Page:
In addition, as a rare urban camp, Janowska had particularly close connections with the city of Lviv, itself a fascinating enigma of mixed cultures and national tensions.  Lviv had the third largest Jewish population in Poland of around 160,000.  More Jews lived there than in all of the Netherlands.  Of these, less than one half of one percent were found alive in the city in 1944.  The Janowska story is filled with personal stories of violence, oppression, resistance, revolt, and the attempt to bring its perpetrators to justice.  The story of the camp is inseparable from that of this amazing city, the “Paris of the East” and so Lviv itself figures as a central character in this book.  In addition, readers will learn about:

  • The SS commandant and his wife who both liked to shoot Jews from their balcony in the camp in the presence of their toddler.

  • The Jewish architect who secretly mapped and sketched the camp as a form of witnessing and resistance.

  • The Hungarian-German SS man who turned the camp laundry into a scene of repeated rape and sexual violence.

  • The August Aktion in which 50,000 Jews from Lviv were murdered in the gas chambers in the Bełżec extermination center.

  • The Jewish collaborator in the camp who was murdered by an SS man to hide his own corruption.

  • The horrific work of the “Death Brigade” tasked with exhuming and destroying the bodies of the murdered, along with a prisoner forced to dress up like a devil to preside over the burning of the bodies.

  • The mass prisoner revolt which killed several SS men and allowed over 100 Jews to escape.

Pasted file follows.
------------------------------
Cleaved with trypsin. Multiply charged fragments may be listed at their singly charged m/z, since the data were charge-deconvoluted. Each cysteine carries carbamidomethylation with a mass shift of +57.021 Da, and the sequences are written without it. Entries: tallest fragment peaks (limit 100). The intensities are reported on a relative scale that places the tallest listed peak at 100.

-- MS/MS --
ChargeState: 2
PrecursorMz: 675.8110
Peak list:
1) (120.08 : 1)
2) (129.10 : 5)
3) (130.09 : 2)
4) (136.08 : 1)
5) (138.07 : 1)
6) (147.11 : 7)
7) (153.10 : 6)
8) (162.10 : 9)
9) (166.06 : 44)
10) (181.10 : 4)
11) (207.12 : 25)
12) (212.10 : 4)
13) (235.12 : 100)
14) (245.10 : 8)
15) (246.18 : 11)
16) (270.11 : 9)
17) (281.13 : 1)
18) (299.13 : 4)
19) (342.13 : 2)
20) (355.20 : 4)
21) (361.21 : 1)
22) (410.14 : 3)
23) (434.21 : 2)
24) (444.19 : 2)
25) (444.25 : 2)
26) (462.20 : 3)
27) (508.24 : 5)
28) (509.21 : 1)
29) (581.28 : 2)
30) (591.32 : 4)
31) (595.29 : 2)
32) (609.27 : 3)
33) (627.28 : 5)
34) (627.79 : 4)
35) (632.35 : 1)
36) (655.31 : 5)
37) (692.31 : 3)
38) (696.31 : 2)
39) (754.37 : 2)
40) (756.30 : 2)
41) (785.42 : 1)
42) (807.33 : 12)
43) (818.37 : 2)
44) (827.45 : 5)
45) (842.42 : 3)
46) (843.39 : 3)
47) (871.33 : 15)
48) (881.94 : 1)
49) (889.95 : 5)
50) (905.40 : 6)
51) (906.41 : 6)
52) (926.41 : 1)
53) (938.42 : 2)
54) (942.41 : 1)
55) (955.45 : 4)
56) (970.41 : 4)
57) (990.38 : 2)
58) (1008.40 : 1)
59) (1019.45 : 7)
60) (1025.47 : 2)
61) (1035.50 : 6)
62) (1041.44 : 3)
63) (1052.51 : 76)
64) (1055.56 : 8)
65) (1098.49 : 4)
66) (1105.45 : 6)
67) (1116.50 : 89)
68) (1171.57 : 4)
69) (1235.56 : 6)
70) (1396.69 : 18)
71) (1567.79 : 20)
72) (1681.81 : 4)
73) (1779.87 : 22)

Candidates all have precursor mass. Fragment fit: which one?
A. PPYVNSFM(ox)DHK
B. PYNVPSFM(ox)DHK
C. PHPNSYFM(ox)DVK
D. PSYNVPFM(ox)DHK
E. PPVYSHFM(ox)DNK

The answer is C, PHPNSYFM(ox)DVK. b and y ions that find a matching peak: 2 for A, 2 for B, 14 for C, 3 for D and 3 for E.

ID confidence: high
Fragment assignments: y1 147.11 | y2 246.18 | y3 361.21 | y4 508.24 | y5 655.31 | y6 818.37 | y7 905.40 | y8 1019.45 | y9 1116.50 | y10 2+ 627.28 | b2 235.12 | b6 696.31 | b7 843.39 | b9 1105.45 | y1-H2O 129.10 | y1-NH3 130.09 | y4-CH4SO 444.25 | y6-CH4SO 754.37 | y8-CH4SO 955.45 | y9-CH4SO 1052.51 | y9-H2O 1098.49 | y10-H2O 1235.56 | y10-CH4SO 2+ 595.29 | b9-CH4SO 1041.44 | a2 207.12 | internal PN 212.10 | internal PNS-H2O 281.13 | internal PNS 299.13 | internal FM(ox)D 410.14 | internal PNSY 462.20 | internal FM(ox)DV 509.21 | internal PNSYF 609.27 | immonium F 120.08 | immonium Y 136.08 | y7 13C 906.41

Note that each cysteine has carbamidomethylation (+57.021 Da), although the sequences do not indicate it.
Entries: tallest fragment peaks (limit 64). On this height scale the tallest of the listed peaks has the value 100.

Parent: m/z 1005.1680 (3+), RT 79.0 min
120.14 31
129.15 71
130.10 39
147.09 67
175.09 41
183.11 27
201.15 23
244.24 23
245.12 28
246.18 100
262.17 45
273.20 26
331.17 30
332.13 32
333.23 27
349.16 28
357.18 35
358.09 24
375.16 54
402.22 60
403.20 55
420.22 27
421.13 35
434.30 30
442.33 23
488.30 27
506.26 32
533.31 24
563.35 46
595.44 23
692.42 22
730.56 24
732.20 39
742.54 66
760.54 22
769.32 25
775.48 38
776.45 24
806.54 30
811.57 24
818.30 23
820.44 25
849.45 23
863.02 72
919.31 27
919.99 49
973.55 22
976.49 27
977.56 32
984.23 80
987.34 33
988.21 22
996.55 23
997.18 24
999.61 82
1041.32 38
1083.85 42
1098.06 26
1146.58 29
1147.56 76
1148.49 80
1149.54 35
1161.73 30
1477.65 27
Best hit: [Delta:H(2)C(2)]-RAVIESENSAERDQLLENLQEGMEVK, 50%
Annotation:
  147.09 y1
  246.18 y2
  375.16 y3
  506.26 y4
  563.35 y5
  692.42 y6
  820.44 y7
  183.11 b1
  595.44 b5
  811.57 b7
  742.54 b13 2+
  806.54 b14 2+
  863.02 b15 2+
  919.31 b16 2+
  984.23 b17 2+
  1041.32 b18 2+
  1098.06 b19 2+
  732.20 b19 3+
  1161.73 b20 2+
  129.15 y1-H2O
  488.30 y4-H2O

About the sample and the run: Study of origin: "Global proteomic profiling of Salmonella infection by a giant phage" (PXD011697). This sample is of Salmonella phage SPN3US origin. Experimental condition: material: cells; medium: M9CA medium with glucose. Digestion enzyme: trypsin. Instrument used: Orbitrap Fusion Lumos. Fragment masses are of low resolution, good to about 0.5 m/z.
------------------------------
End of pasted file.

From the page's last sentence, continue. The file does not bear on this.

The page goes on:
• The SS commandant who fled the camp along with 50 Jews which he falsely claimed as a work detail so that the SS could avoid military service.

  • The second largest trial of Nazis in German history…and the commandant who fled to Egypt.

  • The epidemiologists who smuggled an experimental typhus vaccine into the camp while giving weakened versions to the Nazis.

  • The camp survivors who recognized a former Nazi guard on the street in postwar Germany and literally dragged him to justice.

  • The shadowy German defense attorney who specialized in defending Nazi war criminals.

  • The postwar life of the camp which included KGB prison, police dog training center, and pig farm.

  • The former Ukrainian camp guard who was uncovered in Michigan in the 2000s.


I am incredibly grateful to the survivors who shared their stories with me and to the families (of both survivors and perpetrators) who helped with this.  And, while I am obviously the one telling the story in this book, I am eternally indebted to the other scholars who have written about this before me, who helped me with my own questions, and who directed me to sources.  I am also thankful for the unsung heroes of historical work: the archivists, librarians, and museum professionals who safeguard and organize the remains of the past and, equally importantly, who are partners with historians in the research process.  

I am also working on a digital reconstruction of the camp. To learn more about that, click here!

For some of my presentations and writing on Janowska, click here.

Do you have a Janowska connection?
Subscribe to my periodic newsletter to stay up to date on my research!

Please sub

Thanks for subscribing!

bottom of page